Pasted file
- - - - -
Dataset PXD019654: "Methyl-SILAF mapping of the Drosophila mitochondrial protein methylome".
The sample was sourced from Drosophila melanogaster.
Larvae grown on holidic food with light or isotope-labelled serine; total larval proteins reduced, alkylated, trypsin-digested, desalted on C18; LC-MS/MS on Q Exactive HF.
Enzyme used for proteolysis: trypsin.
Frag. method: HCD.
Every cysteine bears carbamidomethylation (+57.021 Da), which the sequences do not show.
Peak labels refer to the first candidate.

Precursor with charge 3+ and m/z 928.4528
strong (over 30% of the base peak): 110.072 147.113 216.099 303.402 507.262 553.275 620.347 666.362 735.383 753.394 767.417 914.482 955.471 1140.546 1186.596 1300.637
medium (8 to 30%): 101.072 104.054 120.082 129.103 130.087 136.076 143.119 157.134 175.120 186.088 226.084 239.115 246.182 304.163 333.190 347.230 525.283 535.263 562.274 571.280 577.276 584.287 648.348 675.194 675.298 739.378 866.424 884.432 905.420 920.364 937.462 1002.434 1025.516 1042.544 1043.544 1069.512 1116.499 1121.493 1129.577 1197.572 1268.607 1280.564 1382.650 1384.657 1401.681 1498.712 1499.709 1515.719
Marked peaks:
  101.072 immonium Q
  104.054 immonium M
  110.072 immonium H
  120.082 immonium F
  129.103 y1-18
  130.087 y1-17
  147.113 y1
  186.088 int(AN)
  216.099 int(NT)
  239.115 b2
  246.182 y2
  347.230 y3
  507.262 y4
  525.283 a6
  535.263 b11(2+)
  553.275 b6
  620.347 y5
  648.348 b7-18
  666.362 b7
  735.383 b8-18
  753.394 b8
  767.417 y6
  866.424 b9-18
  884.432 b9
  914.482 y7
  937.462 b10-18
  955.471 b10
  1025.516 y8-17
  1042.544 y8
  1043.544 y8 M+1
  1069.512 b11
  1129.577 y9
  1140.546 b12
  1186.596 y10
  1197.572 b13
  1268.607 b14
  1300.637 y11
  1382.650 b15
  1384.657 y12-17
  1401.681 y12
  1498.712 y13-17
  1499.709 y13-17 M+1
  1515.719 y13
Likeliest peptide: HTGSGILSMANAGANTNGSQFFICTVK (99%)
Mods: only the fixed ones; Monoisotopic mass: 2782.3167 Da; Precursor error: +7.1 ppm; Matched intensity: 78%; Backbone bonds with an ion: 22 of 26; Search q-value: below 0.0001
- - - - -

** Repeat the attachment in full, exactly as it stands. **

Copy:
Dataset PXD019654: "Methyl-SILAF mapping of the Drosophila mitochondrial protein methylome".
The sample was sourced from Drosophila melanogaster.
Larvae grown on holidic food with light or isotope-labelled serine; total larval proteins reduced, alkylated, trypsin-digested, desalted on C18; LC-MS/MS on Q Exactive HF.
Enzyme used for proteolysis: trypsin.
Frag. method: HCD.
Every cysteine bears carbamidomethylation (+57.021 Da), which the sequences do not show.
Peak labels refer to the first candidate.

Precursor with charge 3+ and m/z 928.4528
strong (over 30% of the base peak): 110.072 147.113 216.099 303.402 507.262 553.275 620.347 666.362 735.383 753.394 767.417 914.482 955.471 1140.546 1186.596 1300.637
medium (8 to 30%): 101.072 104.054 120.082 129.103 130.087 136.076 143.119 157.134 175.120 186.088 226.084 239.115 246.182 304.163 333.190 347.230 525.283 535.263 562.274 571.280 577.276 584.287 648.348 675.194 675.298 739.378 866.424 884.432 905.420 920.364 937.462 1002.434 1025.516 1042.544 1043.544 1069.512 1116.499 1121.493 1129.577 1197.572 1268.607 1280.564 1382.650 1384.657 1401.681 1498.712 1499.709 1515.719
Marked peaks:
  101.072 immonium Q
  104.054 immonium M
  110.072 immonium H
  120.082 immonium F
  129.103 y1-18
  130.087 y1-17
  147.113 y1
  186.088 int(AN)
  216.099 int(NT)
  239.115 b2
  246.182 y2
  347.230 y3
  507.262 y4
  525.283 a6
  535.263 b11(2+)
  553.275 b6
  620.347 y5
  648.348 b7-18
  666.362 b7
  735.383 b8-18
  753.394 b8
  767.417 y6
  866.424 b9-18
  884.432 b9
  914.482 y7
  937.462 b10-18
  955.471 b10
  1025.516 y8-17
  1042.544 y8
  1043.544 y8 M+1
  1069.512 b11
  1129.577 y9
  1140.546 b12
  1186.596 y10
  1197.572 b13
  1268.607 b14
  1300.637 y11
  1382.650 b15
  1384.657 y12-17
  1401.681 y12
  1498.712 y13-17
  1499.709 y13-17 M+1
  1515.719 y13
Likeliest peptide: HTGSGILSMANAGANTNGSQFFICTVK (99%)
Mods: only the fixed ones; Monoisotopic mass: 2782.3167 Da; Precursor error: +7.1 ppm; Matched intensity: 78%; Backbone bonds with an ion: 22 of 26; Search q-value: below 0.0001